Presenter Email

andrey.k.babin@gmail.com

Location

Jim W. Henderson Administration & Welcome Center (Bldg. #602)

Start Date

15-8-2018 9:30 AM

End Date

15-8-2018 10:45 AM

Submission Type

Presentation

Other Topic Area

Flight Safety

Keywords

aviation, safety, accident, engine failure, engine feathering, feather, dead leg, dead engine, identify-verify-feather

Abstract

Previous research revealed that wrong identification of a failed engine during flight is not an uncommon event in twin-engine propeller aircraft. Most accidents of this type have happened on takeoff when pilot workload was at its highest level. This study was based on the assumption that the “dead leg – dead engine” method was not efficient enough. An alternative method of identification of a failed engine, which involved a visual indicator inside a cockpit, was introduced and tested. Method: Student pilots from Embry-Riddle Aeronautical University who had not obtained multi-engine (MEL) rating were sampled and assigned to two groups – either the Traditional or the Alternative method. Participants performed three takeoffs in a flight training device, and an engine failure was simulated during each takeoff. Participant accuracy of identification and response time to an engine failure were measured and compared across flights and between groups. Results: Participants in the Alternative Group were able to identify a failed engine significantly (an average of two seconds) faster than the participants in the Traditional Group. Additionally, Participants in the Alternative Group reported being generally less confused in regard to which engine was failing and more confident that their identification was correct. It is recommended to measure the effectiveness of the alternative method among pilots who are MEL-rated. Implementation of a visual indicator for identification of a failed engine in twin-engine propeller aircraft may improve pilot performance in high workload situations and reduce the risk of pilot error.

Comments

Presented during Session 8: Technology in Aviation

Presenter Biography

Andrey Babin is a recent Embry-Riddle Aeronautical University alumnus (Daytona Beach campus) of the Master of Science in Aeronautics program with Aviation Safety Management Systems and Aviation Operations specializations. During his time at ERAU, Andrey participated in various research activities as a graduate assistant for the Cognitive Engineering Research in Transportation Systems (CERTS) lab. Andrey holds a Bachelor's degree in Aviation Maintenance and previously worked as an aircraft mechanic. Currently, Andrey works as a Safety Auditor for Piedmont Airlines.

View Andrey Babin’s Bio Page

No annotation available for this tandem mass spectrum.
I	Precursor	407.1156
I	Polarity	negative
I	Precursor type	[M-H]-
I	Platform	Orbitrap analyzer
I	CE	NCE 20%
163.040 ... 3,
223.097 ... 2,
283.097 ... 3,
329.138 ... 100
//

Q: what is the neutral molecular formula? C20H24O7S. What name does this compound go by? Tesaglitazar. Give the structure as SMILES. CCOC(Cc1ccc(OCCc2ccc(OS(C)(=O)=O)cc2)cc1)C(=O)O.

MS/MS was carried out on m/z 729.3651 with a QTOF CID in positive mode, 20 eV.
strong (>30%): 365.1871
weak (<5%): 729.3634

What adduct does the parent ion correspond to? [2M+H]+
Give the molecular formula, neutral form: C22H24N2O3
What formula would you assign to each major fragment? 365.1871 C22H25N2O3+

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Aug 15th, 9:30 AM Aug 15th, 10:45 AM

An Alternative Method of Identification of a Failed Engine in Twin-Engine Propeller Aircraft

Jim W. Henderson Administration & Welcome Center (Bldg. #602)

Previous research revealed that wrong identification of a failed engine during flight is not an uncommon event in twin-engine propeller aircraft. Most accidents of this type have happened on takeoff when pilot workload was at its highest level. This study was based on the assumption that the “dead leg – dead engine” method was not efficient enough. An alternative method of identification of a failed engine, which involved a visual indicator inside a cockpit, was introduced and tested. Method: Student pilots from Embry-Riddle Aeronautical University who had not obtained multi-engine (MEL) rating were sampled and assigned to two groups – either the Traditional or the Alternative method. Participants performed three takeoffs in a flight training device, and an engine failure was simulated during each takeoff. Participant accuracy of identification and response time to an engine failure were measured and compared across flights and between groups. Results: Participants in the Alternative Group were able to identify a failed engine significantly (an average of two seconds) faster than the participants in the Traditional Group. Additionally, Participants in the Alternative Group reported being generally less confused in regard to which engine was failing and more confident that their identification was correct. It is recommended to measure the effectiveness of the alternative method among pilots who are MEL-rated. Implementation of a visual indicator for identification of a failed engine in twin-engine propeller aircraft may improve pilot performance in high workload situations and reduce the risk of pilot error.

 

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